4. It will probably involve holistic whole-life design. It means looking deeply at your goals and how you want to live and finding ways to be “FREE” Financially Resilient and Economically/Ethically Empowered.

3. It will probably mean having one foot in the old fossil fueled economy, and one foot in the new sun-powered economy–at least for a while. If you’re focused only one one, you’re on a fault line.

2. It will almost certainly involve being a local community organizer. Pretty much everyone who’s successful at this is one, even if they don’t know it. Which is great, because that is where the real transformation needs to happen, not–as much as I love you fam–on the internet. Which means classic community organizing skills and tools work better than modern conventional marketing geared towards corporate centralized products. That kind of marketing is the straight path to failure. Community organizing is how to fix it.

1. It will definitely mean you have to stop thinking about it as a job, or even a career, and start thinking in terms of long-term regenerative investments. For the whole history of farming, good farming has always been about making investments. If you’re not thinking about it that way, you’re not even farming yet. You’re probably the customer. Somebody else is probably farming you. “The poor have jobs, the middle class develop careers, the wealthy seek investments.” That’s how we have to think, only we want to do it without exploitation or destruction.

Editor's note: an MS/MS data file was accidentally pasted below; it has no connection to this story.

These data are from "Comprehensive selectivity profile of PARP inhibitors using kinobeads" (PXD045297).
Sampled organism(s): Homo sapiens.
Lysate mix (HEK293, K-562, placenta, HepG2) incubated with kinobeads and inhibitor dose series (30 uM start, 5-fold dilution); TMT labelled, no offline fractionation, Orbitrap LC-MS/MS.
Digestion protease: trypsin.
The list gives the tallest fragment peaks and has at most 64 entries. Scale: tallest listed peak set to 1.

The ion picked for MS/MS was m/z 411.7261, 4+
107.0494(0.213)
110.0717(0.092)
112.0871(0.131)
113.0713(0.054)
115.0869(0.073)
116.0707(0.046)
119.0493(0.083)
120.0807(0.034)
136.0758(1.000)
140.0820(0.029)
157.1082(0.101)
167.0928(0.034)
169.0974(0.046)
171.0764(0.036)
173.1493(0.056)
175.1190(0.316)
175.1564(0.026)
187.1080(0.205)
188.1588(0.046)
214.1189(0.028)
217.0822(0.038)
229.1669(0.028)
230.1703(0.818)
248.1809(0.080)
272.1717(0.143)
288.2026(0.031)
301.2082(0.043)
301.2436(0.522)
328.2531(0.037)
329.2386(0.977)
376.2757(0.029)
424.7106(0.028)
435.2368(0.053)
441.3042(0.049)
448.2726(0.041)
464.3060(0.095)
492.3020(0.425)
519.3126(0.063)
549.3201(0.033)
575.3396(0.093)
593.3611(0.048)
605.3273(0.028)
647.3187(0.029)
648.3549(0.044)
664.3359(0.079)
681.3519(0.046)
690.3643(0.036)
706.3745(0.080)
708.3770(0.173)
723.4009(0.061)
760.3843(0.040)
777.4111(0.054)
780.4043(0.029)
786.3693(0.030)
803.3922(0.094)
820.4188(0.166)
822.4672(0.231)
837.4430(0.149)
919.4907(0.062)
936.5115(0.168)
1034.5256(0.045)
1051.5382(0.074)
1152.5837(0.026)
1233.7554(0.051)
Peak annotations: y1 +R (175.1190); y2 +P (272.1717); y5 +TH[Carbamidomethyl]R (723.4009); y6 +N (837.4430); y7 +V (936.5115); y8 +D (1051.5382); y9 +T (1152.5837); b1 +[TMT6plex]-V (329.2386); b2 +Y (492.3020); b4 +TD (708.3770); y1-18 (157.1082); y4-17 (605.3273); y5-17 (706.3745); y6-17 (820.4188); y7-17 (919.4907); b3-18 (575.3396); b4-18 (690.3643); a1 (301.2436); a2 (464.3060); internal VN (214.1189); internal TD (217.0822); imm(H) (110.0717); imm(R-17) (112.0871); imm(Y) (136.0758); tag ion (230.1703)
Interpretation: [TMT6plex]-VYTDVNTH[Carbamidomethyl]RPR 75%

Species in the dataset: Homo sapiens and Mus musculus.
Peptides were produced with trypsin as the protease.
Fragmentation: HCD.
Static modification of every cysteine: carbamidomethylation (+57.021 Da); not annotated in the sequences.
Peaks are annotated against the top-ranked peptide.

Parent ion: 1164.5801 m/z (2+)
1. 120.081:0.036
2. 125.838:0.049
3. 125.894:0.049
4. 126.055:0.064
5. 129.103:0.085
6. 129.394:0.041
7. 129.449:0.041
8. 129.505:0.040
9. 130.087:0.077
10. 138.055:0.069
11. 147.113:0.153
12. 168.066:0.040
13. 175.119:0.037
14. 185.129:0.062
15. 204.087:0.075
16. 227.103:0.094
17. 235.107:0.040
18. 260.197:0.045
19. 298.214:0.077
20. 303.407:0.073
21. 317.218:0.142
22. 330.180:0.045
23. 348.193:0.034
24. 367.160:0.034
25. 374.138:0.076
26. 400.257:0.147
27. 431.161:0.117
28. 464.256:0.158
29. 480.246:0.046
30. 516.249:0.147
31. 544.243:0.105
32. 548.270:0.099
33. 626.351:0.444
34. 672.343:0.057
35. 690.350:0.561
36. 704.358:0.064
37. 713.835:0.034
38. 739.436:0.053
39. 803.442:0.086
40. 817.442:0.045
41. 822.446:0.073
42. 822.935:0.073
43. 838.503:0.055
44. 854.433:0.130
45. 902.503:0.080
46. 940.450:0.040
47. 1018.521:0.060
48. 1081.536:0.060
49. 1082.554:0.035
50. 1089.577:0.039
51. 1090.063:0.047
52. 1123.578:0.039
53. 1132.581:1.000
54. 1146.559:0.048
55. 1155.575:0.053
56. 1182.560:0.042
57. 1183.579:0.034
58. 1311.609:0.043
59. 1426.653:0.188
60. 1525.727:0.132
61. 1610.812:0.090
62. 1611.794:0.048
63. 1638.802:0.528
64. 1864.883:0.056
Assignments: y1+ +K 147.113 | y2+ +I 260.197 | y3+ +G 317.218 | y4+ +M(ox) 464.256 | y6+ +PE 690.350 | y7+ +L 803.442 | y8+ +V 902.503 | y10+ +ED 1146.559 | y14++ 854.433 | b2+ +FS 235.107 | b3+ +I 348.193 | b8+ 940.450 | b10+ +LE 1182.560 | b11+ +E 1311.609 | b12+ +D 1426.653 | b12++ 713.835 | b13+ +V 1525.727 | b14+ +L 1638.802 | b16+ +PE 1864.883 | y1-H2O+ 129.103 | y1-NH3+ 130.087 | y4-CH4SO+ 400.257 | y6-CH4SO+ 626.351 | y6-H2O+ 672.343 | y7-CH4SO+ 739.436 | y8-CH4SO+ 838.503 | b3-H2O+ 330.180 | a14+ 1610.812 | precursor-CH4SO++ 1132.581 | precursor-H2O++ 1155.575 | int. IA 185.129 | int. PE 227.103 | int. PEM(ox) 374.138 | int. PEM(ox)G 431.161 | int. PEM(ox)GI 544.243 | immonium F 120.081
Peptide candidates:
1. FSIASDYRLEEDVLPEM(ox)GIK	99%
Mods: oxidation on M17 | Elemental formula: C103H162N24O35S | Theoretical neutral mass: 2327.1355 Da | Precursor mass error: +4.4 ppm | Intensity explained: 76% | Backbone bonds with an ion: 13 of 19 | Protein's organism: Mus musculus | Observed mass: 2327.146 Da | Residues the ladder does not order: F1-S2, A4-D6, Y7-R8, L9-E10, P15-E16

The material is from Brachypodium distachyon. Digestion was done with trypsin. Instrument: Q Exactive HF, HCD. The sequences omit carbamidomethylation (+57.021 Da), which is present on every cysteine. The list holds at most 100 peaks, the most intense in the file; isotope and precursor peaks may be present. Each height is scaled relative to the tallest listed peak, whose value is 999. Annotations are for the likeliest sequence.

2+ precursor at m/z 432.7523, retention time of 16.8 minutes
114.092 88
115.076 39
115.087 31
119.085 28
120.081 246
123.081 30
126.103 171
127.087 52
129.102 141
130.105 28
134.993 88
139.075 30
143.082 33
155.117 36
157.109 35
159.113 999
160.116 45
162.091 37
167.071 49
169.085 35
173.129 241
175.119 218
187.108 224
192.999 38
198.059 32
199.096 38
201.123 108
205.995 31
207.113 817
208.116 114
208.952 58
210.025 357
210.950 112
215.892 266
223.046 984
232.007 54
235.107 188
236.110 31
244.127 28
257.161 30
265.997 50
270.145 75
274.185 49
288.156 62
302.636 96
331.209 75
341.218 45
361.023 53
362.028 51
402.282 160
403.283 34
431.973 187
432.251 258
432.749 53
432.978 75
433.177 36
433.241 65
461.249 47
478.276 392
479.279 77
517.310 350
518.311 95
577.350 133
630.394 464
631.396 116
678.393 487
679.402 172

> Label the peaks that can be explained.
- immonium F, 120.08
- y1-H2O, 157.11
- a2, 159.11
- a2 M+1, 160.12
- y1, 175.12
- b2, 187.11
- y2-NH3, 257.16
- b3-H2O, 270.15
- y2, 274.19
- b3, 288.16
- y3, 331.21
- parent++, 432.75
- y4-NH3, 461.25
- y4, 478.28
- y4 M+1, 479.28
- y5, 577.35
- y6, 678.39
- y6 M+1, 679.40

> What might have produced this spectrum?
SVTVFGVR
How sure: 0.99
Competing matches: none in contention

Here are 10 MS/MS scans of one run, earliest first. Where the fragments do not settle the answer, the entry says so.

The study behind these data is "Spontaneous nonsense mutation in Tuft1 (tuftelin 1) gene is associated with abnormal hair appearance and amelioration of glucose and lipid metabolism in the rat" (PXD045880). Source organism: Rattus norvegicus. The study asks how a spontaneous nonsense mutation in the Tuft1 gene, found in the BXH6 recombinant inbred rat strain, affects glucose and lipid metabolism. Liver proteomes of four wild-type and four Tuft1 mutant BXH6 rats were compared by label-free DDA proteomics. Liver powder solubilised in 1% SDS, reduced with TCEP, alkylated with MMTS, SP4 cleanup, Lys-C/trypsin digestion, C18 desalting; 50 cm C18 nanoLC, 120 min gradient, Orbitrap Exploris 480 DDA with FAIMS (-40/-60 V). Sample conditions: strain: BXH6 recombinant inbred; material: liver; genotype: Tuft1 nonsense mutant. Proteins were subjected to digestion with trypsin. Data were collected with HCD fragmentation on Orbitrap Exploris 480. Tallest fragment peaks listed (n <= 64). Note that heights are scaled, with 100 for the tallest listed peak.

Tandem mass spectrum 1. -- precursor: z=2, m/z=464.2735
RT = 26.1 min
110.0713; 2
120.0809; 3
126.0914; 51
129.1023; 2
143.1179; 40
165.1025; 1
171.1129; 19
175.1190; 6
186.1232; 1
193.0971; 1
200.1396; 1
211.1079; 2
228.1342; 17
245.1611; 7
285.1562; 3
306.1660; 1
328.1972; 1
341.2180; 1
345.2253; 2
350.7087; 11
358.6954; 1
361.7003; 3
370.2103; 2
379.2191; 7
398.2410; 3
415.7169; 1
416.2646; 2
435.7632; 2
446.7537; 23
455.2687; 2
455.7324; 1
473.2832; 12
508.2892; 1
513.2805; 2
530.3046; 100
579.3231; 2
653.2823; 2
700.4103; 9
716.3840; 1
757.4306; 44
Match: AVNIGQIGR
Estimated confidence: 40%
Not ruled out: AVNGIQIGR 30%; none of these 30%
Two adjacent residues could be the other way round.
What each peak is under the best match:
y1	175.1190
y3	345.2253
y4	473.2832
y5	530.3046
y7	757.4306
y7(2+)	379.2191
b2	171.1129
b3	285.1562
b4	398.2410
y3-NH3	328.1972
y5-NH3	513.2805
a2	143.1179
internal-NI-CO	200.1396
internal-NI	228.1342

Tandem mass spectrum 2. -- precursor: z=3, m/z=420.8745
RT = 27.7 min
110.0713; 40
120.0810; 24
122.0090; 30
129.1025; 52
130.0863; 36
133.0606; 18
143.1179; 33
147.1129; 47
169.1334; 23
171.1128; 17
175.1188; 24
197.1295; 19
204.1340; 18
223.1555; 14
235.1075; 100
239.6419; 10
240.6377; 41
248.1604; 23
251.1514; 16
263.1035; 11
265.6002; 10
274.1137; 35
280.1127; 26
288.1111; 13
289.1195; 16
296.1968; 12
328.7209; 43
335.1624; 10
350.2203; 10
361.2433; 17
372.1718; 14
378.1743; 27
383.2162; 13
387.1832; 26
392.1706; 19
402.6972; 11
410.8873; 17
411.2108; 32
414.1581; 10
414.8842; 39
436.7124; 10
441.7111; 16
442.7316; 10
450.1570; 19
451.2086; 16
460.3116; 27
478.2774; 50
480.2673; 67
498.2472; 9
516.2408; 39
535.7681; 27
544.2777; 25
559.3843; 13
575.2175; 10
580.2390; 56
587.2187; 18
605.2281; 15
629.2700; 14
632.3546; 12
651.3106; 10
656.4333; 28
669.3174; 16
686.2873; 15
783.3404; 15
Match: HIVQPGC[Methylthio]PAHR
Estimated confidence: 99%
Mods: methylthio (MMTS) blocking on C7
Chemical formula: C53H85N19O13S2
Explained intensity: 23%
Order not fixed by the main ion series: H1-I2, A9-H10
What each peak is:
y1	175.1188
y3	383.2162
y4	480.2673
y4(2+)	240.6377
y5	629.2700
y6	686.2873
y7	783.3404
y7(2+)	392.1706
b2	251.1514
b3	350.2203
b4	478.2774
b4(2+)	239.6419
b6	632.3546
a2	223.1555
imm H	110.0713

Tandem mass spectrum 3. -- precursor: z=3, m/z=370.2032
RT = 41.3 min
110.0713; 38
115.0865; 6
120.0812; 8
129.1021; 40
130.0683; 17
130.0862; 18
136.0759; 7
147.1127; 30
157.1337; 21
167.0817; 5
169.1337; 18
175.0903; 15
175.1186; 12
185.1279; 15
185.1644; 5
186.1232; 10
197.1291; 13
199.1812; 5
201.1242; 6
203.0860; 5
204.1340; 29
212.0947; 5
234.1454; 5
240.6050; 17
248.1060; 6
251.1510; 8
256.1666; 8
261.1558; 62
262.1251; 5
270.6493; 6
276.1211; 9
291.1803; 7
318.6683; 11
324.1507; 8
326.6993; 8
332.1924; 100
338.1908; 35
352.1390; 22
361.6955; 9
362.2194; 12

By the way, this is the approach we teach in our Transformative adventures PDC with a heavy dose of community organizing tools, step-by-step tutorials on how to do it, proven viable regenerative business models, and actual busuness plans, and a set of materials to do the work, so you don’t have to reinvent the wheel.If you feel like these tools would help you achieve the success you want in the new year, I hope you’ll be involved.


https://lillie-house-permaculture.square.site/…/51…

Right Livelihood with Permaculture or Regenerative Enterprise:

Leave a Reply